The Segal Centreofficially kicked off its 2014-15 season last Thursday with The Graduate. The play aims to be a fresh re-imagining of a young man going through an existential crisis after graduating from college in 1960s California. Despite some minor flaws, the play is was a stimulating production which confirmed the story of a ‘increasingly disillusioned’ generation has been going on long before millenials were ever taking selfies.
Video projection was used throughout the play for various reasons; setting the mood, marking the passing of time, to emphasize a dramatic moment. Sometimes it worked, such as setting psychedelic and groovy mood of the sixties. Most of the time, though, it felt completely unnecessary and even took away from crucial moments in the story.
In the climax of the film version of The Graduate, there’s several harsh zooms/cutaways to characters’ angry faces. The play attempted the same moment with video production, and it came off as silly. In the most important moment in the story, you could hear sounds of laughter in the audience.
The use of live musicians Justin Rutledge and Matthew Barber,meanwhile, was a much more welcome addition. These two gentlemen so embodied the spirit of Simon and Garfunkel (who created the soundtrack to the film) that during the play you swear you’re hearing songs from the famous folk duo you’ve never heard before.
But in fact Rutledge and Barber composed completely original, Simon and Garfunkel-inspired tunes for The Segal Centre adaptation of the story. It’s an ambitious idea that helps more than any video projection to set the mood and tone of the 60s, but full two-three minute versions of their songs did drag down the story at times. It would be interesting if they edited the songs to one minute with full, downloadable versions available for consumption afterwards.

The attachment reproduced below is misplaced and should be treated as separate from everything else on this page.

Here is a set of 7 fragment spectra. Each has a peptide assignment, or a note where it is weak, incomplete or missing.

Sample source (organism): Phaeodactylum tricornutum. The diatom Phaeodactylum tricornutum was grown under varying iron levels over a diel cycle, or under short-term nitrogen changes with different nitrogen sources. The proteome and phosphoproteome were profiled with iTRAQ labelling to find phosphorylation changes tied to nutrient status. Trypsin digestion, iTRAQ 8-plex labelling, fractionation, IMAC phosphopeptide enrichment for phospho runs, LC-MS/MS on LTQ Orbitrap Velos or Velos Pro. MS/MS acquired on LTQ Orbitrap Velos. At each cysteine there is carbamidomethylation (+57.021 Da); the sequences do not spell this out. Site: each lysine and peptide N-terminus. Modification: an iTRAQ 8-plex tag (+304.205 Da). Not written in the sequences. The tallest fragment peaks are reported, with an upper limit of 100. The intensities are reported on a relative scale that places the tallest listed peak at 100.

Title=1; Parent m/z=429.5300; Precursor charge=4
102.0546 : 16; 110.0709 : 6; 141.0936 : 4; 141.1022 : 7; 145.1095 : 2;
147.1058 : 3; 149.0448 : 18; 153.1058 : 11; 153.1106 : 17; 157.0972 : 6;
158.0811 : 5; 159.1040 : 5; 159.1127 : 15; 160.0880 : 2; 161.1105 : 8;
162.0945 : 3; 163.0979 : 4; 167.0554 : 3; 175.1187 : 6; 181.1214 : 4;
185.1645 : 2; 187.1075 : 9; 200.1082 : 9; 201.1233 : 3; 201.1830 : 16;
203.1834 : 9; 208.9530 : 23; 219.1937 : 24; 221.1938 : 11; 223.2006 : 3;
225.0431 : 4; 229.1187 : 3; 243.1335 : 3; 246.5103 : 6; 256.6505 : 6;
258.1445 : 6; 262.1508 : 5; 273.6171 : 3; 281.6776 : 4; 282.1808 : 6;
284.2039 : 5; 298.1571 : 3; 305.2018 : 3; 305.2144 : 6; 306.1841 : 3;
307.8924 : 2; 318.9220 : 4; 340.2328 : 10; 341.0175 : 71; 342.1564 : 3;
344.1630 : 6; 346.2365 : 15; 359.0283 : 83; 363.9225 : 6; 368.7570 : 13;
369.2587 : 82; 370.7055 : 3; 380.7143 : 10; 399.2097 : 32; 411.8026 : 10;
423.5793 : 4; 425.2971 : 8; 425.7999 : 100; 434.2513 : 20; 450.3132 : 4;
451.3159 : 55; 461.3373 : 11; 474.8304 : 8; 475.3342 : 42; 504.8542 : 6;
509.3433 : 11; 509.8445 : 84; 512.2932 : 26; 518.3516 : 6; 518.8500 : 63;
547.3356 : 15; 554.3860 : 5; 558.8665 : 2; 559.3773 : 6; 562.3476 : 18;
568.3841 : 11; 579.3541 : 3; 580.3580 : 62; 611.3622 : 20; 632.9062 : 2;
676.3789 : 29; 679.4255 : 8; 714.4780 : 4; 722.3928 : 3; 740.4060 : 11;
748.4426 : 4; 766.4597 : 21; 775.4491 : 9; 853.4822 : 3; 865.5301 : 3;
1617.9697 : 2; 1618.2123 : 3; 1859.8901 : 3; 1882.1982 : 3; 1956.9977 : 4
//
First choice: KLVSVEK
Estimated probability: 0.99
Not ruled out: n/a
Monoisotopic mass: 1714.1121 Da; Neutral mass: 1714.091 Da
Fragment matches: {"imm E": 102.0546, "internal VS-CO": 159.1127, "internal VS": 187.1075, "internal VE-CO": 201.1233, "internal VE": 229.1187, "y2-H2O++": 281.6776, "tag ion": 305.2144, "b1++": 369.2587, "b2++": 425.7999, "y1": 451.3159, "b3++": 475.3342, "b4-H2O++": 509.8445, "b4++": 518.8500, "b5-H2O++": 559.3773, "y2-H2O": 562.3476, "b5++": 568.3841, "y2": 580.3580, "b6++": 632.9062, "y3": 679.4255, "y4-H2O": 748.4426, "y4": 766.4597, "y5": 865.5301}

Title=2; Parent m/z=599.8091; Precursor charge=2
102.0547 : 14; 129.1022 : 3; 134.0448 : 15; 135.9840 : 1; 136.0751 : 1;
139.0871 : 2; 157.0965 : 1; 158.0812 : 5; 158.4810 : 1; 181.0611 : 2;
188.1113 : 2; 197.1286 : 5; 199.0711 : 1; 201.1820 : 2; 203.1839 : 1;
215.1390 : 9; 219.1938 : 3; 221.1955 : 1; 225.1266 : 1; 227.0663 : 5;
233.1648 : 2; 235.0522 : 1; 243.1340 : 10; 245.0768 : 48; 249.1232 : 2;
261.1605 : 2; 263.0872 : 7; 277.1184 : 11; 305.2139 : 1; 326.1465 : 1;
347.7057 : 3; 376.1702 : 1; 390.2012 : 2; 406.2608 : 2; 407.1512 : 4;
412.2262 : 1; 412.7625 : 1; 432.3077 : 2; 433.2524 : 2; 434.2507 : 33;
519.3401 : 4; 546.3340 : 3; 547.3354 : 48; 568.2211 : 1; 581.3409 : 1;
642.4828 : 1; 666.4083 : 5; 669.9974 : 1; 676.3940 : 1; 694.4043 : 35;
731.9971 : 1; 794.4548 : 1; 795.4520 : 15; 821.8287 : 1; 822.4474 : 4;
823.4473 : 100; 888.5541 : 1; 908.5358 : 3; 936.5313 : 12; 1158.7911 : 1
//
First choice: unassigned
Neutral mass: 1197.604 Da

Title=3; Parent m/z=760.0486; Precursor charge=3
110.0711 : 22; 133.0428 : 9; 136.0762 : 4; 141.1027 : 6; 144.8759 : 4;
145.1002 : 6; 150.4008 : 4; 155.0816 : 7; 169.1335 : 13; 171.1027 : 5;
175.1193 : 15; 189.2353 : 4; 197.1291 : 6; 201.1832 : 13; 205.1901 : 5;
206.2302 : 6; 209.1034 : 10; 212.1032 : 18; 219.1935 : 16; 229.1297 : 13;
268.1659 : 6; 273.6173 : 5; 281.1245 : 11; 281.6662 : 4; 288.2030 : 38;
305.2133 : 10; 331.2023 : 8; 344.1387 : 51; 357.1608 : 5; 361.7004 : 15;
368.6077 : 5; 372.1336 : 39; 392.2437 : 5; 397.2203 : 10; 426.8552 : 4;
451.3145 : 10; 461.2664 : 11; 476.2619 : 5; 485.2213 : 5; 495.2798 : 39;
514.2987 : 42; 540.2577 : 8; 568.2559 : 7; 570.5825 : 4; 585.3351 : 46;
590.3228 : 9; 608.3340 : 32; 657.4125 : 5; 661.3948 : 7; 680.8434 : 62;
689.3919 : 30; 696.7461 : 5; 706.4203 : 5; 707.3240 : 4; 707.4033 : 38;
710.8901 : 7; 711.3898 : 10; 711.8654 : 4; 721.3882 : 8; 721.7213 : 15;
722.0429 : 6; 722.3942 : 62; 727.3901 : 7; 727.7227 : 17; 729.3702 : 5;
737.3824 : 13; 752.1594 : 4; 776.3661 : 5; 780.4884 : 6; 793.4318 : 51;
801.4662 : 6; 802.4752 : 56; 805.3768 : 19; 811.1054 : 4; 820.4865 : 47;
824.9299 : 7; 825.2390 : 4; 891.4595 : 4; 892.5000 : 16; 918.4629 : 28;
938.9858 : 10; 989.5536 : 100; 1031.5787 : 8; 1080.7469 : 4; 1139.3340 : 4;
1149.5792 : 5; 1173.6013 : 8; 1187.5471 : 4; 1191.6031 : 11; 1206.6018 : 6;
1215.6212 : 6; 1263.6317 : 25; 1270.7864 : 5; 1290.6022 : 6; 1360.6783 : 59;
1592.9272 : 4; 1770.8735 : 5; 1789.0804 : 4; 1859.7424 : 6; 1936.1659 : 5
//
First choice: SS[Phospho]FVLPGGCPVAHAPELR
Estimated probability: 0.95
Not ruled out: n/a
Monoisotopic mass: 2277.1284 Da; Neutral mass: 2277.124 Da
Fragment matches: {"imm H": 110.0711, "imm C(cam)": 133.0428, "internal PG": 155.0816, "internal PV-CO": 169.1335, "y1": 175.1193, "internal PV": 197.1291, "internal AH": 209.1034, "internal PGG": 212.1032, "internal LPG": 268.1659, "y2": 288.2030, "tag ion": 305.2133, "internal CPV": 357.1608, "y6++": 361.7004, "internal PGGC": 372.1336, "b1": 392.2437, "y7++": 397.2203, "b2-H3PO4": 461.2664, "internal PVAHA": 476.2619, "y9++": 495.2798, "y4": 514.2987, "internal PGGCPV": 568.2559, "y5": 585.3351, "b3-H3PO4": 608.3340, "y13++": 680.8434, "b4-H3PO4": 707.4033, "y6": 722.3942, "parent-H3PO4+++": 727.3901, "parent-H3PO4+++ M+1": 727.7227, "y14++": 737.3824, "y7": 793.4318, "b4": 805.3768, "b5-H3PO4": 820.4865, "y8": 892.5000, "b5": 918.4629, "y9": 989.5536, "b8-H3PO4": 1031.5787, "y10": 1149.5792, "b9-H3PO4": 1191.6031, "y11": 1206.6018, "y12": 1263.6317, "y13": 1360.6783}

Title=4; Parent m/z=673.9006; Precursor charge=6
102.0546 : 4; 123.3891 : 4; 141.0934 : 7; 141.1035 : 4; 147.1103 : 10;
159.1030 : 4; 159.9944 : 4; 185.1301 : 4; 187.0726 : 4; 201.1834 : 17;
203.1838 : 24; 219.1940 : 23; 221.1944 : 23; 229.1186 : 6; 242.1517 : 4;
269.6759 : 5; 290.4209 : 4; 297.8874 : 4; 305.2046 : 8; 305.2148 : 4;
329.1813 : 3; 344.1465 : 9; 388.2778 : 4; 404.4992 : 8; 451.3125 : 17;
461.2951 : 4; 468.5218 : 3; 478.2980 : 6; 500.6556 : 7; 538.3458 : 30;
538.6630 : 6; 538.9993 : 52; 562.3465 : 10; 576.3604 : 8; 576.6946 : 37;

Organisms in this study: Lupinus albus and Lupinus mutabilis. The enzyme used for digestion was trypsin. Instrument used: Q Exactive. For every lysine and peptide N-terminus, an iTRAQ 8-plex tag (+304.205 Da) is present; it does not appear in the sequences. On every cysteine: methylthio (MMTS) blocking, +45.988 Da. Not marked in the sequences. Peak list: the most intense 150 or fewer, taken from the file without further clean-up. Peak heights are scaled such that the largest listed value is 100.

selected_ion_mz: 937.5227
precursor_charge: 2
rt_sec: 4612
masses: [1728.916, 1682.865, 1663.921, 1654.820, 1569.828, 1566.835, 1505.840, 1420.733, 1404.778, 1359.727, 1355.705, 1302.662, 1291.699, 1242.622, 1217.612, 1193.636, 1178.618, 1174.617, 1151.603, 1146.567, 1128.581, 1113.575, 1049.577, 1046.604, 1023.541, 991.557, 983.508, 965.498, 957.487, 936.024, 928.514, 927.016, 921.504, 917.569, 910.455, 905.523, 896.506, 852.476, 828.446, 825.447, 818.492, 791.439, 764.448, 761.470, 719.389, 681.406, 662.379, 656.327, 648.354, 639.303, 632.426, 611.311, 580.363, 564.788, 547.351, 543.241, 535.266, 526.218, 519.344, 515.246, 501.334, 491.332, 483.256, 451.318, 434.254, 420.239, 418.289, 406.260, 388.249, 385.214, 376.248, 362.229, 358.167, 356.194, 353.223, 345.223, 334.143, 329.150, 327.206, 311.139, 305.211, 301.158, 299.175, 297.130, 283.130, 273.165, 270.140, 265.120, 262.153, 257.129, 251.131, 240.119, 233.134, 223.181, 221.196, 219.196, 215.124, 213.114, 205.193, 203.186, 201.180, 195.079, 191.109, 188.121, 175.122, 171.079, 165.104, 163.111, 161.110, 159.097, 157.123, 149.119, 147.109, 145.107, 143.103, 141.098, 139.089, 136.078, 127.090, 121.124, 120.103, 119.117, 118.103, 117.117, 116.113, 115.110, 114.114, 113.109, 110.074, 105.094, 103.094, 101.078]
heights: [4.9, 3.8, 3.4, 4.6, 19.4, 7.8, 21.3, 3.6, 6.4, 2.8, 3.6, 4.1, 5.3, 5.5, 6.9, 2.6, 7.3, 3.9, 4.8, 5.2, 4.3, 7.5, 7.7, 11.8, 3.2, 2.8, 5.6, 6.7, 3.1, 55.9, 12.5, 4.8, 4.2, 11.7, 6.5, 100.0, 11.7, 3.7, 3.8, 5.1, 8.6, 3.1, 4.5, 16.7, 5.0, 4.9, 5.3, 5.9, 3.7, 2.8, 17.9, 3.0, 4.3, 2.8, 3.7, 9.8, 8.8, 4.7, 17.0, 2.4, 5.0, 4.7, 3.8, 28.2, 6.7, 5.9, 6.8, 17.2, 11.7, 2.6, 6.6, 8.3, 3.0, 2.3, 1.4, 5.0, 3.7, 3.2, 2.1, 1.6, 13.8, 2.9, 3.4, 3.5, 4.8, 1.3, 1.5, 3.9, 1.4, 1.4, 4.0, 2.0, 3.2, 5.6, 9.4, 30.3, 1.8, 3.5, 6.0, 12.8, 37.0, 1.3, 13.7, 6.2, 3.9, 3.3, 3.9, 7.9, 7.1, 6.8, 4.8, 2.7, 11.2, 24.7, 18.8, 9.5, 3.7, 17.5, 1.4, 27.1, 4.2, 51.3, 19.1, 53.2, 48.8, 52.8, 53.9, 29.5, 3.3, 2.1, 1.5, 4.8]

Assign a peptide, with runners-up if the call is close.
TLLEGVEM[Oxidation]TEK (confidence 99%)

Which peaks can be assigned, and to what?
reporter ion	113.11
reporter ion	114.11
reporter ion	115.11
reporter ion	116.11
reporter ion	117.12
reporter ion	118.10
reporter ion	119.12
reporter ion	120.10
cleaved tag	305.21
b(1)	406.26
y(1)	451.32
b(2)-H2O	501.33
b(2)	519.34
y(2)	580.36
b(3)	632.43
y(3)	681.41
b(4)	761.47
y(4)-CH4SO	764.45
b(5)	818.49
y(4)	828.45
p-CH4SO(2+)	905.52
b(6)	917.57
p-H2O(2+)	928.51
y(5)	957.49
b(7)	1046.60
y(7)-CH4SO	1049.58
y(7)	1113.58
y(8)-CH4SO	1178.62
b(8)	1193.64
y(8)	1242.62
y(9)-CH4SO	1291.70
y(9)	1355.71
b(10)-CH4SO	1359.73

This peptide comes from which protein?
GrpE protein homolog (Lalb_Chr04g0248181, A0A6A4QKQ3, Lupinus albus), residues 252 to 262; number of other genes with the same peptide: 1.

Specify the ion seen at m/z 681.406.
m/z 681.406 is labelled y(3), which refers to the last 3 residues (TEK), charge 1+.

In the film version of the story, Benjamin Braddock is without a doubt the star of the story. Onstage Luke Humphrey does more than an adequate job in the role of Benjamin.
In fact, with his good looks, obvious talent and Stratford Festival experience, Humphrey could easily go on to become a huge theater star in the future. But in this production it’s Brigitte Robinson in the role of Mrs. Robinson who steals the show. Portrayed with such bravery, anger and intense sexuality, the character of Mrs. Robinson becomes a more vicious and developed character than you’ve ever seen before.
In a way, this version of Mrs. Robinson makes the May-December affair that ignites the story more believable. Instead of seducing Ben simply out of boredom, it becomes a calculated act of revenge by an alcoholic trapped in a loveless marriage. Warning to parents: this is not a show you bring the kiddies to, as Mrs. Robinson literally bares all for the audience onstage.